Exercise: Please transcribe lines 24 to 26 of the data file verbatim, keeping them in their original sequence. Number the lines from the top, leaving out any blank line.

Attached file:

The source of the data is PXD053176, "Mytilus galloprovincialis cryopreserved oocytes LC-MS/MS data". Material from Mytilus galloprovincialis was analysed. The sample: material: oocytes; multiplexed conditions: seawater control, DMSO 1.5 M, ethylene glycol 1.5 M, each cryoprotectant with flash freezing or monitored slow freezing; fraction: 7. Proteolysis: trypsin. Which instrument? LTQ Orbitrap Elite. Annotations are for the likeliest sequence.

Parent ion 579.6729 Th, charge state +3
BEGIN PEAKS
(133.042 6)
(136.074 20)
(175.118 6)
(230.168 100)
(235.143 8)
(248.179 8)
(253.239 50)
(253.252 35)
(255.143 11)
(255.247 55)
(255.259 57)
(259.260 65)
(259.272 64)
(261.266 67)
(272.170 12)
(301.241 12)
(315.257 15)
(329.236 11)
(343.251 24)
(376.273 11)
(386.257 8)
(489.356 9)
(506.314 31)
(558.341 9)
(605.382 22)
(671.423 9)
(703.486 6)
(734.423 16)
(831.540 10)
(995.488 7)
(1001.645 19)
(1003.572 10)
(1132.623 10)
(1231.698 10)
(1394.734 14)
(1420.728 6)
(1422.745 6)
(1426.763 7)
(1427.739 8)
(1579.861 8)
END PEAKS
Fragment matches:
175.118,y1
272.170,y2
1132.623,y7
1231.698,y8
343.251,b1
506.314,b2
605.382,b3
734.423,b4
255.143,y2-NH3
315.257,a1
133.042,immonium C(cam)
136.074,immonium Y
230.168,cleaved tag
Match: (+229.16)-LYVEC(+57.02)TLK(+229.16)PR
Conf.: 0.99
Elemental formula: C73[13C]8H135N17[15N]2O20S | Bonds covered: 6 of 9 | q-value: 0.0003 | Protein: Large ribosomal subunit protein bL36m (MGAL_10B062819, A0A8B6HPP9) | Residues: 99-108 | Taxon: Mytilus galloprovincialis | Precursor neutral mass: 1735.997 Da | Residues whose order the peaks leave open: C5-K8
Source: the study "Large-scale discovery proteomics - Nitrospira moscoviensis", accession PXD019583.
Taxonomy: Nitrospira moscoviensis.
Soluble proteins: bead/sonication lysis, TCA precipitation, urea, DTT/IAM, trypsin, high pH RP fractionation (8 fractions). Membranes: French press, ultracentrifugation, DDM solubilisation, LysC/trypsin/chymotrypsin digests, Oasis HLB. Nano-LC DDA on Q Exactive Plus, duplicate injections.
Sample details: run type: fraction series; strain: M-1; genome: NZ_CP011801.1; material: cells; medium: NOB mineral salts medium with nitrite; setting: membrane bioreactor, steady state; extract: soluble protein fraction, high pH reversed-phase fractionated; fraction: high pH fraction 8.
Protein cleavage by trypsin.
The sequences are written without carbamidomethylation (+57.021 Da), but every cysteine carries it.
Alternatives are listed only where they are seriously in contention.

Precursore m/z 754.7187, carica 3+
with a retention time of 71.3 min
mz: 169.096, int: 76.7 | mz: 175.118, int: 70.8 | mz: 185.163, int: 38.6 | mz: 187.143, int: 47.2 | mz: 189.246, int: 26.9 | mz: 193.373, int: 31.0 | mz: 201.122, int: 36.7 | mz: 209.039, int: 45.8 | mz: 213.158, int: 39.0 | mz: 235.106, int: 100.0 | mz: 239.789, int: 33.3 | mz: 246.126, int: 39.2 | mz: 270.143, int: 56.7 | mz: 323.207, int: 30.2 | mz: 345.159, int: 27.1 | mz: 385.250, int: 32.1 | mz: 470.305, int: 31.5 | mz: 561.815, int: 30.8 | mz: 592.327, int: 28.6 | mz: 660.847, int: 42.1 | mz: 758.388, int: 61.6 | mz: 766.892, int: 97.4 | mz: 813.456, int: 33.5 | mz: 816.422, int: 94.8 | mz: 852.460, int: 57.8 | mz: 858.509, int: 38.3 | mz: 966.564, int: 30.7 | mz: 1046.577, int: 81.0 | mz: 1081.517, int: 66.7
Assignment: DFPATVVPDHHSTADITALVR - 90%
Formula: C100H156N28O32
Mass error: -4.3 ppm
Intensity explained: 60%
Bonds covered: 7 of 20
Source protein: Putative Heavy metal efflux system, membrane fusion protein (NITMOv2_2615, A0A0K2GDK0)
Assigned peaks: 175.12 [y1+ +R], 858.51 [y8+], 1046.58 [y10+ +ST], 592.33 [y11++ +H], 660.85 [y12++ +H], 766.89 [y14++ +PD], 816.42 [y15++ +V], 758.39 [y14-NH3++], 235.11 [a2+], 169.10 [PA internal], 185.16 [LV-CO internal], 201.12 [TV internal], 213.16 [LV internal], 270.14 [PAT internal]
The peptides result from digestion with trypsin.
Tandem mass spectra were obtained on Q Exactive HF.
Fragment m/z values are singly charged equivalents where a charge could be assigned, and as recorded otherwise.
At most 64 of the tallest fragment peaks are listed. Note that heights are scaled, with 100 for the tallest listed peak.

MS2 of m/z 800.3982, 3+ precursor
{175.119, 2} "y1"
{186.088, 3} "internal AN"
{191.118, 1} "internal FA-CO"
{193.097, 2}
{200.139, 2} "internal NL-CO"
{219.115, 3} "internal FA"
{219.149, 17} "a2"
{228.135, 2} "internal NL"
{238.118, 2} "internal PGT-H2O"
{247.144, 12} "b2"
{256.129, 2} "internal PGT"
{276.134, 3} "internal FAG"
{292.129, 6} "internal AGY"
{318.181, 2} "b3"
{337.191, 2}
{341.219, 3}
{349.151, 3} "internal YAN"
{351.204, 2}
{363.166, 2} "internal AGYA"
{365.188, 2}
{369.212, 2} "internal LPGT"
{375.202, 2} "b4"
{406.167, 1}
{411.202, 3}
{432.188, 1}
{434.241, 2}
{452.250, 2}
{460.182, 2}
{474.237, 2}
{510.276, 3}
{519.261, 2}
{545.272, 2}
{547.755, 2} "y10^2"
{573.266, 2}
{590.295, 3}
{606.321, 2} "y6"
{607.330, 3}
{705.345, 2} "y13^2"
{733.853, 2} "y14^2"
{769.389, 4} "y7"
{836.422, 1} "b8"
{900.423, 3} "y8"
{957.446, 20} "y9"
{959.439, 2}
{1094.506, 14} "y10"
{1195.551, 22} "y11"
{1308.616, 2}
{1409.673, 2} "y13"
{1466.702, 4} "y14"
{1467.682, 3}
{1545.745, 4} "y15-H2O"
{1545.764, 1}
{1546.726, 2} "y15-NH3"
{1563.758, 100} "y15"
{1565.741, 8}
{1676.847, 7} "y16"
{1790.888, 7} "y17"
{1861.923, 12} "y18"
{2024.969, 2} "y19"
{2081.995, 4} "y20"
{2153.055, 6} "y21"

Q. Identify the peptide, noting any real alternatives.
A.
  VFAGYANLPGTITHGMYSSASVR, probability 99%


(386.257 8)
(489.356 9)
(506.314 31)